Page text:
US President Joe Biden says US troops may stay in Afghanistan beyond his planned 31 August withdrawal date to help evacuate Americans.
There have been chaotic scenes at Kabul Airport as foreign powers seek to get their citizens home.
President Biden again defended his handling of Afghanistan, where the Taliban have capitalised on the US pulling out to sweep to power.
"The idea that somehow there's a way to have gotten out without chaos ensuing, I don't know how that happens," he said.
Mr Biden had wanted US forces out by the end of this month, but thousands of US citizens are stranded in the country.
Washington has pledged to evacuate all remaining American citizens, along with 50-65,000 Afghans - such as former translators for the US military.
Over 5,000 US troops are on the ground helping operations at Kabul's airport but Taliban fighters and checkpoints ring the perimeter.
The Taliban are blocking Afghans from entering the airport without travel documents - but even those with valid authorisation have struggled.
In his interview, Mr Biden was asked about images that went viral this week of Afghans falling from an American military plane as it gained altitude over Kabul.
"What I thought was... we have to gain control of this. We have to move this more quickly. We have to move in a way in which we can take control of that airport. And we did," he said.
On helping US citizens stuck in Afghanistan, he said "if there's American citizens left, we're gonna stay till we get them all out".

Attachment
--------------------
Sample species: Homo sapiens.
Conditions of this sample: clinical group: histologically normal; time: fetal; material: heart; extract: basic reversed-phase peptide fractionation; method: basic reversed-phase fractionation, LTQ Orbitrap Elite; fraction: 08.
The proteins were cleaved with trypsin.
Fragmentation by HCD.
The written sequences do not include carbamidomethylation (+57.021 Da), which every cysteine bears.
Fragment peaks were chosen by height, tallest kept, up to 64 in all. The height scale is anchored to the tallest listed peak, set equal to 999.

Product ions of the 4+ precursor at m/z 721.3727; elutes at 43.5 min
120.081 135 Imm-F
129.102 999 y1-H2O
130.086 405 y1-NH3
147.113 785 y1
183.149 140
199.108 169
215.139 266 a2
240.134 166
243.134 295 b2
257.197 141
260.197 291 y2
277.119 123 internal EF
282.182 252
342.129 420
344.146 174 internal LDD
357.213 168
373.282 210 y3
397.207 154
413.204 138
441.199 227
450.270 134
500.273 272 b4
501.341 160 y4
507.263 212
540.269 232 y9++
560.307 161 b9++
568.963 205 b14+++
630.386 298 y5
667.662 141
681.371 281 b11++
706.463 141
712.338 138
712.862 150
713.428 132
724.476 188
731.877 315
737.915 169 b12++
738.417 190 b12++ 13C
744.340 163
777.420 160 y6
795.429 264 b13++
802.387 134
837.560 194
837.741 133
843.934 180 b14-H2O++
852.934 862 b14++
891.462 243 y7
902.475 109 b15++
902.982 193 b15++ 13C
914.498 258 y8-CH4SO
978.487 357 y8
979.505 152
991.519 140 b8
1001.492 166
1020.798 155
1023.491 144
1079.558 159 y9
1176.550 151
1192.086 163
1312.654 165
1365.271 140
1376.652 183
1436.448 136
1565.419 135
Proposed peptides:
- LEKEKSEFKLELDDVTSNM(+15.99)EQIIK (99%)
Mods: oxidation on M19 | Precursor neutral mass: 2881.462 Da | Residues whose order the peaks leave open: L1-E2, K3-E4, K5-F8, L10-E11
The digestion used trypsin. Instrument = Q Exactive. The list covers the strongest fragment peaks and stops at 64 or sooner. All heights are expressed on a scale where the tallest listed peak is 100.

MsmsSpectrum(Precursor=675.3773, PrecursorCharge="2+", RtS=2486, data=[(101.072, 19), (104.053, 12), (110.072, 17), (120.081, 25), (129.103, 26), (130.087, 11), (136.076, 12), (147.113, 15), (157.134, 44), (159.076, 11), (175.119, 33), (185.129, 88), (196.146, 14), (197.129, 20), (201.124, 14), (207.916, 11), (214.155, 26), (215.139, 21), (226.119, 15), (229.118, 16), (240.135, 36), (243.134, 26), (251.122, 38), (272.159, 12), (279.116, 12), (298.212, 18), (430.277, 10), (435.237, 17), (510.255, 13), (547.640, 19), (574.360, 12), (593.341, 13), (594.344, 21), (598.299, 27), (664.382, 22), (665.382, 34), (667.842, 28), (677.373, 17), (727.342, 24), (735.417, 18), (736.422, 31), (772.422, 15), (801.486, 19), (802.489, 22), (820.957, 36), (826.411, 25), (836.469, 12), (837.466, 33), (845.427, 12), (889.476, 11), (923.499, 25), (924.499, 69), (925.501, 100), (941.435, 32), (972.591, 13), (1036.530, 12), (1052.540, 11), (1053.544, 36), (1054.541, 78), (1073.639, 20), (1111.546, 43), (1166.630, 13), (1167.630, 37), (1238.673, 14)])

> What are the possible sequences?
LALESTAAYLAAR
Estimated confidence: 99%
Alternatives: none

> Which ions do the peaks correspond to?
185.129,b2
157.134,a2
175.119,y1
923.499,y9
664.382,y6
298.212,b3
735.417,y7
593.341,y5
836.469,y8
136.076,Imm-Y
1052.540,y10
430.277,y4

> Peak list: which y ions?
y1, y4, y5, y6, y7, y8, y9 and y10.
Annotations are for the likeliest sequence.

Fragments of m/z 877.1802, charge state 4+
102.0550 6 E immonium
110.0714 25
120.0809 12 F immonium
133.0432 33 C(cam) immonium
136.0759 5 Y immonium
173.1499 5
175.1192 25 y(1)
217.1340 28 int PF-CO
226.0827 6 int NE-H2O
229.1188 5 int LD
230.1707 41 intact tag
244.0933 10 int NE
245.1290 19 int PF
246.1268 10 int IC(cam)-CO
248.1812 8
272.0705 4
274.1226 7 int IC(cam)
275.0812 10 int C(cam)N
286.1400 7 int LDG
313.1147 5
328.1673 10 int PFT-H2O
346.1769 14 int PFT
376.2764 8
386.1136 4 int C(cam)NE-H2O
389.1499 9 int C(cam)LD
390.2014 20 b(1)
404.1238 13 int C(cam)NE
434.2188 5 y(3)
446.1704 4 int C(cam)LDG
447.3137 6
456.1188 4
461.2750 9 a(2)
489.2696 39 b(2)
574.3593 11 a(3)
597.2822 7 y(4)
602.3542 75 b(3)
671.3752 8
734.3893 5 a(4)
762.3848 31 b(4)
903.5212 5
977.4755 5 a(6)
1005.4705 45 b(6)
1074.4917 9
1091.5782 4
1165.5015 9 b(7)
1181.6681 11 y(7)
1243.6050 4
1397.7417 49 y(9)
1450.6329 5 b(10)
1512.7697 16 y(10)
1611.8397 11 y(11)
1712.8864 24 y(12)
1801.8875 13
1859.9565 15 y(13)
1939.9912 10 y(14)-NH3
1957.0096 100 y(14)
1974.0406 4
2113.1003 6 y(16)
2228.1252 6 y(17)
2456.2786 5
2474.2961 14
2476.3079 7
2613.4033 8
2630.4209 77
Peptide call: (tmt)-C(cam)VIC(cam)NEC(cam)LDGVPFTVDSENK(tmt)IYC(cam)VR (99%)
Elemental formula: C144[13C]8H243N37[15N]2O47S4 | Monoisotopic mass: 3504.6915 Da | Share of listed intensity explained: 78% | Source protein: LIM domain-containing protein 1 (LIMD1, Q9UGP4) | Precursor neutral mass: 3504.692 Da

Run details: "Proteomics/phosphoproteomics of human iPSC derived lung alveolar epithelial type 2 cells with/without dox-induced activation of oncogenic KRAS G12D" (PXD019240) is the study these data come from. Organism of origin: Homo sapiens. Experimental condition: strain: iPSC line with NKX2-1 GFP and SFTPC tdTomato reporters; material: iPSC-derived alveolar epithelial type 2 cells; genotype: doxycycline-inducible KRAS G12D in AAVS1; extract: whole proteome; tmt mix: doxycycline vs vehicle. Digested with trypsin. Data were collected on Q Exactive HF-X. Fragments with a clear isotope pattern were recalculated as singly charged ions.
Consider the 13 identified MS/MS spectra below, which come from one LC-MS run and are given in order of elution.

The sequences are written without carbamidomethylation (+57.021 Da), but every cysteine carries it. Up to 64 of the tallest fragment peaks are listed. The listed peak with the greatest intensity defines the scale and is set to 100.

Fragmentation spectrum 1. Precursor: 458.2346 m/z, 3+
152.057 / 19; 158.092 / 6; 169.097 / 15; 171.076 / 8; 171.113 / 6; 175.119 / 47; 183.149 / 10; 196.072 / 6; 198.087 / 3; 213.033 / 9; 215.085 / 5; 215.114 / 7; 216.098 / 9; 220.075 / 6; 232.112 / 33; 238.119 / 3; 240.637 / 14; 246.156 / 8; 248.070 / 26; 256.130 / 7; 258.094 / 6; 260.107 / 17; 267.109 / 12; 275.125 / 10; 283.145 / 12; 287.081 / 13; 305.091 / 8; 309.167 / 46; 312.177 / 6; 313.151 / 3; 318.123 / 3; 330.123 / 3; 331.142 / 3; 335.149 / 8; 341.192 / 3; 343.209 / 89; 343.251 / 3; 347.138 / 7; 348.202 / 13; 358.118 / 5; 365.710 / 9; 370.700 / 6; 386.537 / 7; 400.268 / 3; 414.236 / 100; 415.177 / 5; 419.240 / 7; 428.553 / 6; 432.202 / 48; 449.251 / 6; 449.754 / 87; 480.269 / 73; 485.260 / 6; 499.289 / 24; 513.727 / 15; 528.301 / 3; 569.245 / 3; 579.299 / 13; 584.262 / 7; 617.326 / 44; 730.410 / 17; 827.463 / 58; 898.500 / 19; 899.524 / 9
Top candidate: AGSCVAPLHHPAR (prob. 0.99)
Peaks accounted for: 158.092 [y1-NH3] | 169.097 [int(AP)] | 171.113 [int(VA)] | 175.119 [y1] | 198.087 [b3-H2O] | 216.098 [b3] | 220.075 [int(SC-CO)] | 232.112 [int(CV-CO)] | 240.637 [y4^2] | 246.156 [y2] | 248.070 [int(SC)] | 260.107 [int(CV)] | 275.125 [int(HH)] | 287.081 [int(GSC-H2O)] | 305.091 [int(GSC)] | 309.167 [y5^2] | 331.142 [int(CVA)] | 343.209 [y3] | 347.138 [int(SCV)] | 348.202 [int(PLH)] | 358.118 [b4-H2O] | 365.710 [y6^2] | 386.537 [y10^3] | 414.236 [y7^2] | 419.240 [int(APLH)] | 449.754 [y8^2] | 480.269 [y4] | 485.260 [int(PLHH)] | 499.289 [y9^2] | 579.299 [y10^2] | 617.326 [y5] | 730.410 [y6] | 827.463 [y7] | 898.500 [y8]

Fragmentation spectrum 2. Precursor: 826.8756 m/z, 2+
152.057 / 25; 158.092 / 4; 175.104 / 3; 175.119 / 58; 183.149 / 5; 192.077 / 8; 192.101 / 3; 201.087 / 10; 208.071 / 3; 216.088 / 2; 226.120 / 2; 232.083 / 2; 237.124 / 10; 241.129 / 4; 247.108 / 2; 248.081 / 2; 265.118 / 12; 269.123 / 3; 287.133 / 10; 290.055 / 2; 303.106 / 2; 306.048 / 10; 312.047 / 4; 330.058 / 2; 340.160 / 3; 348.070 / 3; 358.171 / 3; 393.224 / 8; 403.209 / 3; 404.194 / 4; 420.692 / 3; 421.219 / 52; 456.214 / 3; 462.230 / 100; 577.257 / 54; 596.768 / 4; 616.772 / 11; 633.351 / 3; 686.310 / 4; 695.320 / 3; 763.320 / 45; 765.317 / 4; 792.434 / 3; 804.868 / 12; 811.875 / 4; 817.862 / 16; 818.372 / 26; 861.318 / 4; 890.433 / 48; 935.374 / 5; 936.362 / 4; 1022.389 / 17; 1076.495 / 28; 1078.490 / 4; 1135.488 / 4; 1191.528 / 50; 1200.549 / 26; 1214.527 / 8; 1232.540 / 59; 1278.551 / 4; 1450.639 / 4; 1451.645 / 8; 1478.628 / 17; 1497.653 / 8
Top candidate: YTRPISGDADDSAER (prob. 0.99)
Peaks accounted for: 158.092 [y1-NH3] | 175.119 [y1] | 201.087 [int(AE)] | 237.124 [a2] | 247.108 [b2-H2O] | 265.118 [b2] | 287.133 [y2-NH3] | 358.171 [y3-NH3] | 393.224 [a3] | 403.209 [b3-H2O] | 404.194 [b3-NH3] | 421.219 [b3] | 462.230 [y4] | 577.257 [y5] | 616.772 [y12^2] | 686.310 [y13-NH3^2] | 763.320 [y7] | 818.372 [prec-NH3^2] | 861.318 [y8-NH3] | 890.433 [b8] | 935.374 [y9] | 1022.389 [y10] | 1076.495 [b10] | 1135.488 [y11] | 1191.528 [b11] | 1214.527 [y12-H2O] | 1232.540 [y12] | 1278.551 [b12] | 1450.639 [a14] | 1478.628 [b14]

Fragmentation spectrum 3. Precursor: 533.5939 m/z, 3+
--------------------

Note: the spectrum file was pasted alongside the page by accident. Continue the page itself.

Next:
Biden doesn't believe the Taliban has changed
Mr Biden was pressed on his assessment only last month that a Taliban takeover of the country was "highly unlikely".
He said intelligence reports had suggested such a scenario was more likely by the end of this year.
"You didn't put a timeline out when you said 'highly unlikely'," said interviewer George Stephanopoulos. "You just said flat out it's 'highly unlikely that the Taliban would take over.'"
"Yeah," replied Mr Biden, who also assured Americans in April that the US withdrawal would be safe and orderly.
Asked if he thought the Taliban have changed, the US president said no. He said they now faced an "existential" choice about whether they want to be recognised by the international community.
Since taking power the hard-line Islamists have sought to present a more moderate face but there have been reports of protests being violently suppressed and women stopped from going to work.
Intelligence sources tell the BBC that Mr Biden had well understood the risks of his withdrawal, but he was strident in his decision to get out this year.
In the end, he was "functioning as his own principal analyst", said Paul Pillar, a former CIA officer now at Georgetown University.
"The Taliban was eventually going to prevail," Mr Pillar said. "But the speed or pace, or when something is going to happen, is essentially unpredictable."
"Was this an intelligence failure? My guess is probably not," he added.
About two-thirds of Americans say the war in Afghanistan was not worthwhile, a new poll has found. Some 47% of those polled said they approved of Mr Biden's handling of international affairs.